Senator Elizabeth Warren (Massachusetts) and Rep. Alexandria Ocasio-Cortez (AOC) (New York) are investigating Silicon Valley Bank’s (SVB) possible “white glove” treatment of a few depositors. Two members of Congress have questioned executives from the stablecoin issuer Circle and the insolvent cryptocurrency lender BlockFi. They are looking into so-called “mutual backscratching arrangements” claimed to have been made with the now-defunct Silicon Valley Bank.
The two companies were among 14 to receive a letter from Warren and Ocasio-Cortez inquiring about their decision to bank with SVB. The letter, dated April 9, asked top executives of companies that had banking relationships with SVB a series of inquiries. These inquiries included how much money they had put and kept in the bank.
Circle and BlockFi CEOs Jeremy Allaire and Zac Prince were questioned about the length of their financial liaisons with SVB, the amounts placed with the bank, and what “agreements” were made between their companies. The lawmakers also indicated that further information concerning SVB’s alleged “coddling” and “white glove” treatment of its top depositors is needed to determine whether these businesses played a part in SVB’s demise.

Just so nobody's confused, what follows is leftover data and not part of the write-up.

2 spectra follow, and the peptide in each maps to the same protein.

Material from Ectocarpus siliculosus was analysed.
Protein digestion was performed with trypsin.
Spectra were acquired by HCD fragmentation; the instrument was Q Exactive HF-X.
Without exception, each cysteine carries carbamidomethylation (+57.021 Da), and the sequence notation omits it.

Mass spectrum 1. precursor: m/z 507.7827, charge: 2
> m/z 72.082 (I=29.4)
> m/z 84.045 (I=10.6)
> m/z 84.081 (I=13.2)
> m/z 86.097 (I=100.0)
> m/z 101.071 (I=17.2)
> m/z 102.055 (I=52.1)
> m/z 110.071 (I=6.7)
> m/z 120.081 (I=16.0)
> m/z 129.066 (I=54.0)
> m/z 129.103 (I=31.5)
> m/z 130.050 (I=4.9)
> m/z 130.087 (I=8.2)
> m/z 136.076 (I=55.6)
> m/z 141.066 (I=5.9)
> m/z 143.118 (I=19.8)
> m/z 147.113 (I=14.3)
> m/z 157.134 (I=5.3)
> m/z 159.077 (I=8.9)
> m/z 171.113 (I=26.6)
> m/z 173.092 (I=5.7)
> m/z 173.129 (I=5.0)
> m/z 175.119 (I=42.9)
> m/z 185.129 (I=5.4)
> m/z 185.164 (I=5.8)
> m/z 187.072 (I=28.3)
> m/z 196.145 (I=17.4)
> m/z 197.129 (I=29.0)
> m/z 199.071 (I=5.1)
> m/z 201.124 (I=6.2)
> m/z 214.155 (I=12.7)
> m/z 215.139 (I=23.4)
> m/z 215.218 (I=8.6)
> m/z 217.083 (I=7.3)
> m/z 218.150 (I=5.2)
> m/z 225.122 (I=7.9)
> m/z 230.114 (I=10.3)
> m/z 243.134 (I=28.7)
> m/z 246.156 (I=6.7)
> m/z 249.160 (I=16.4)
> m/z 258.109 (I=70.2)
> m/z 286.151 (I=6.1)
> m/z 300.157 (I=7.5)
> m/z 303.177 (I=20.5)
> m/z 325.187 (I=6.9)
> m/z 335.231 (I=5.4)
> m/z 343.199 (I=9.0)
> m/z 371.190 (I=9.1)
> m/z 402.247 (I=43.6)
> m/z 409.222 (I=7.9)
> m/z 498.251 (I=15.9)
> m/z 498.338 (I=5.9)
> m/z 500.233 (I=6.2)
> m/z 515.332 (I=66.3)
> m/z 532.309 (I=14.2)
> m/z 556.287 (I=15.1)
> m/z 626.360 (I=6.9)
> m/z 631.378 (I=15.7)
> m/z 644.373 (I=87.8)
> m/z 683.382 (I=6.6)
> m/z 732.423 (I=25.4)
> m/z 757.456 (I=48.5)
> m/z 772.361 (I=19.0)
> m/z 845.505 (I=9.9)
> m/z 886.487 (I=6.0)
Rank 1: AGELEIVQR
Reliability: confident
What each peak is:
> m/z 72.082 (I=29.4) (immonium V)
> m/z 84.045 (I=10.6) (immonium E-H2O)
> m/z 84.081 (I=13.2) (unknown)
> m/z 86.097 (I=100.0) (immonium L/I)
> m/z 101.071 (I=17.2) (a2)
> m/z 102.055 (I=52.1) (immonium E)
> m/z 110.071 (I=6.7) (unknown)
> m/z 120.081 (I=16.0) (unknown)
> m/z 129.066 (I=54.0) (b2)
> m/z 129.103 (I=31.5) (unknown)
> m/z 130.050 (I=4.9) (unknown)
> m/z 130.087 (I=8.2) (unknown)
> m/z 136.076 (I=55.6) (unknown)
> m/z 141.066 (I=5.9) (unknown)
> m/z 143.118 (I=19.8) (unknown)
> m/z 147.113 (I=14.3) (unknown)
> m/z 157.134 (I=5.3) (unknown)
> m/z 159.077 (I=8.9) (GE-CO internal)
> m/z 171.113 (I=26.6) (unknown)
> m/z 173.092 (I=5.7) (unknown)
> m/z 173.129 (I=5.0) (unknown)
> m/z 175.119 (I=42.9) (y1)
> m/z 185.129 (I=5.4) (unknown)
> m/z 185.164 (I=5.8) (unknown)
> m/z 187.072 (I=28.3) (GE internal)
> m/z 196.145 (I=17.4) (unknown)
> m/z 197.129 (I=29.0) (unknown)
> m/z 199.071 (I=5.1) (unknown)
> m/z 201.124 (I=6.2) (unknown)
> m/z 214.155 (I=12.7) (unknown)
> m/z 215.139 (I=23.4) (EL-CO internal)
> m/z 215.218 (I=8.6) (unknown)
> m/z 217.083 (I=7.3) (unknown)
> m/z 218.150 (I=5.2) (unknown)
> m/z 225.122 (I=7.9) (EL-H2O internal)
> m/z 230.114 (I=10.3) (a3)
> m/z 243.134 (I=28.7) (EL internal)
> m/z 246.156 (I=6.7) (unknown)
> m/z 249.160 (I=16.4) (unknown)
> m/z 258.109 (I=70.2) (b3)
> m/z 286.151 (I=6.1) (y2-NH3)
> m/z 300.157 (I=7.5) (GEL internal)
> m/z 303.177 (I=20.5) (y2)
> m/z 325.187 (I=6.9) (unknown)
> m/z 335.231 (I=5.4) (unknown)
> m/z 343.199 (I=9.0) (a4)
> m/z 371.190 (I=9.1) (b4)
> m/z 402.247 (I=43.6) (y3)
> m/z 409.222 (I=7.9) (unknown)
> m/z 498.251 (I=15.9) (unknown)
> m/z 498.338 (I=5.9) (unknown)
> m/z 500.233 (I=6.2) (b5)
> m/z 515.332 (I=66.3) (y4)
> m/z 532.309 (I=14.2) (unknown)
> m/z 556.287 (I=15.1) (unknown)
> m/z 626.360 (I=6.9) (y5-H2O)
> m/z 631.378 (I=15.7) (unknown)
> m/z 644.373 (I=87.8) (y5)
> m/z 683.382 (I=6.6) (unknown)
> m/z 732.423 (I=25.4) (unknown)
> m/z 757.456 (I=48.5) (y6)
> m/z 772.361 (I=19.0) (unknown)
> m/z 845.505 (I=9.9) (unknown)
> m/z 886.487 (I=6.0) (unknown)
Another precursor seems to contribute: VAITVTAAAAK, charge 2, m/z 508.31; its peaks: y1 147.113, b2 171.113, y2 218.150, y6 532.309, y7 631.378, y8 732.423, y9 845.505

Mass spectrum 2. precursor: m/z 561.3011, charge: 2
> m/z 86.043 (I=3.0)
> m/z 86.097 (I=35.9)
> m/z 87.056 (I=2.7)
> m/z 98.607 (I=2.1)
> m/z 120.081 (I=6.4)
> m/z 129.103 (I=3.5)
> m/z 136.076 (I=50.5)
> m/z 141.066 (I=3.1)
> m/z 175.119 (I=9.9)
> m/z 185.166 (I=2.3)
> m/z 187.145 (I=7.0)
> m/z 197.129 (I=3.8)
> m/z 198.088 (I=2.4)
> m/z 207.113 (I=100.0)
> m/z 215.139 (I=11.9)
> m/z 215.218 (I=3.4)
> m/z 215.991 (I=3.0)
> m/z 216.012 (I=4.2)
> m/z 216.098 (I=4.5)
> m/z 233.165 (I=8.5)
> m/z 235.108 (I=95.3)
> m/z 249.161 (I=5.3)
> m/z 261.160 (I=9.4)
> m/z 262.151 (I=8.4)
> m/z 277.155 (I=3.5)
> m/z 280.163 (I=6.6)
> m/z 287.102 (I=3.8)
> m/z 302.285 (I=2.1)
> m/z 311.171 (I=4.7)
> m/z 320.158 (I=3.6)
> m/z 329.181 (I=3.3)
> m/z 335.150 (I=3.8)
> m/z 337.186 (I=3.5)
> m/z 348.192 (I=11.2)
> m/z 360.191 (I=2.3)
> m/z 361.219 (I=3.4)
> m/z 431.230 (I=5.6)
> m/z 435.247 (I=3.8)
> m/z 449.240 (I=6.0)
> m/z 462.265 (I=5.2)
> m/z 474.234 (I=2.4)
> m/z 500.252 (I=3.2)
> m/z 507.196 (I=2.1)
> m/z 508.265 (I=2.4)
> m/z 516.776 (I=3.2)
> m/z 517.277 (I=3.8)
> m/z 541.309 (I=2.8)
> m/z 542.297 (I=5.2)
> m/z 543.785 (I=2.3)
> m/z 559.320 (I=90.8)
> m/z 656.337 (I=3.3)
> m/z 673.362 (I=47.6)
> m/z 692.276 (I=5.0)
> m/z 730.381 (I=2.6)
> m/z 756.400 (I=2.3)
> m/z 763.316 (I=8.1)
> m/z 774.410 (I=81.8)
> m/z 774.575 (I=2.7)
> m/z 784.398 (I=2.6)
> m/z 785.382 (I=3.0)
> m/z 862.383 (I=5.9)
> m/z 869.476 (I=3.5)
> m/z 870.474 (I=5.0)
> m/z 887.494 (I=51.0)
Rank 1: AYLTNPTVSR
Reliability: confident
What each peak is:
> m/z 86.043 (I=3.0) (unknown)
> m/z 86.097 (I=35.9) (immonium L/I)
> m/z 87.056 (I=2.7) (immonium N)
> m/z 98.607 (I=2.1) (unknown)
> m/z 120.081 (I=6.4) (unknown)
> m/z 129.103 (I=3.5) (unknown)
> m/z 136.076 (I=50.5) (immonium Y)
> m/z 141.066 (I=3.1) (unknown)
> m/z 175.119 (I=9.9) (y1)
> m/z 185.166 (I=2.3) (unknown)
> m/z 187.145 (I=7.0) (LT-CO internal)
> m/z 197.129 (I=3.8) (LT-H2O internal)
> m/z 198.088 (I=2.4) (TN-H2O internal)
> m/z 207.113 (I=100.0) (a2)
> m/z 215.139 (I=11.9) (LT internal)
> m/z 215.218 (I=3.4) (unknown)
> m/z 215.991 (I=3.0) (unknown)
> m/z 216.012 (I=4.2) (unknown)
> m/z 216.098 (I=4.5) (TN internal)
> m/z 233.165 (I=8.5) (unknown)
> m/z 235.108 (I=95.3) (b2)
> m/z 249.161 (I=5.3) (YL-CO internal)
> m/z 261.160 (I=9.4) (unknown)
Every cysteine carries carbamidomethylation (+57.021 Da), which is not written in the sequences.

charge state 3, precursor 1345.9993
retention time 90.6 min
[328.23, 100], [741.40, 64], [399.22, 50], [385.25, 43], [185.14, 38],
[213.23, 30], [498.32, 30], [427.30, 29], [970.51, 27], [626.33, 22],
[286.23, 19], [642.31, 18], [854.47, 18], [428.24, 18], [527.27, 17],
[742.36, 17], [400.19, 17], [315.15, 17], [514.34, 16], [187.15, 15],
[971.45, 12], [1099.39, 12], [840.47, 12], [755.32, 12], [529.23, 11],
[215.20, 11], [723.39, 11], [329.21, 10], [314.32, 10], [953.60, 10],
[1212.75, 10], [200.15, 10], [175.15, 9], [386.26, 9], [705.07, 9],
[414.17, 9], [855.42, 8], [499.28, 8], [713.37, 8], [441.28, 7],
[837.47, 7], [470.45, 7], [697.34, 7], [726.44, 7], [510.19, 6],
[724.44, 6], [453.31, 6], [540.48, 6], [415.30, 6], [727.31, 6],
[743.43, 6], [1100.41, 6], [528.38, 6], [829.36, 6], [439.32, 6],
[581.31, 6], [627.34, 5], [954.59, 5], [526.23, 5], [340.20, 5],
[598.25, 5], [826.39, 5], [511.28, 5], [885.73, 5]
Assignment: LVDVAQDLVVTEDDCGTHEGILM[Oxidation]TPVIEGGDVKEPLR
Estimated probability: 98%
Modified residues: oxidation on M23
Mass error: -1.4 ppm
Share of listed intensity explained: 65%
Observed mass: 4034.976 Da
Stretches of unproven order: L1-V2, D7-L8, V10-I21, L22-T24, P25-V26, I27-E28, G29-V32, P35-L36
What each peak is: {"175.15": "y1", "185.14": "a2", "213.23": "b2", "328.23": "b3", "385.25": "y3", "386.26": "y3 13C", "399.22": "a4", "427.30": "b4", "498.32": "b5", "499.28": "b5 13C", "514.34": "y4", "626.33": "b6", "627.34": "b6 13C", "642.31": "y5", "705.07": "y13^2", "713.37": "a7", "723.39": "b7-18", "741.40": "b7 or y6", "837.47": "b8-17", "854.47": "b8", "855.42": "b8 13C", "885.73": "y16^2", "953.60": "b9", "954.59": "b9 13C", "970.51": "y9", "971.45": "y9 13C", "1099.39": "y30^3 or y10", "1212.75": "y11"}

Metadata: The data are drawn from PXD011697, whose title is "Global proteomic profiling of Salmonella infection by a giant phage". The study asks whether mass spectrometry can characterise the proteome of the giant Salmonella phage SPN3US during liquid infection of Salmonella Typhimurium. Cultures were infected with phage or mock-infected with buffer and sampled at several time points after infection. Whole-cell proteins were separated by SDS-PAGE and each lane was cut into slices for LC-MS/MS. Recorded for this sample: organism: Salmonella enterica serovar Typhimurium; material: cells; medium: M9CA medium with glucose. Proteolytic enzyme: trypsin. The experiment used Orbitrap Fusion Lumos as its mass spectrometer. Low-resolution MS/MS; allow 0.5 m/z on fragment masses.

The failure of SVB has highlighted the hazards of financial system concentration. After a $42 billion single-day run, federal officials were forced to pay $20 billion to staunch the flow of withdrawals. Circle alone had $3.3 billion in uninsured accounts at SVB, while BlockFi admitted to having cash with the bank that went bankrupt. Stablecoins are intended to serve as a solid link between traditional finance and the turbulent crypto marketplaces. Because of such massive collapses, there has been some worry regarding the sort of cash reserves that stablecoins keep. However, their reliance on banks may render them vulnerable to unexpected economic shocks.
“Congress, bank regulators, and the public are owed an explanation for the bank’s hyper-reliance on tech industry firms and investors,” Warren and AOC wrote.
Warren and AOC questioned Circle’s decision to keep $3.3 billion in assets at SVB in the letter. The letter also asked Allaire if SVB provided Circle incentives such as lines of credit or bonuses to Circle board members. Furthermore, the couple was curious if SVB provided “perks” such as low-interest rate mortgages or SVB-sponsored “ski trips, conferences, and fancy dinners.”
The ripple effect of SVB’s demise was felt throughout the crypto community, with several firms exposing exposure to the bank. Ripple, Pantera, Avalanche, and Yuga Labs, in addition to Circle and BlockFi, have reported exposure to the bank. However, on March 13, the FDIC pledged to safeguard all SVB depositors, which alleviated most of the fears.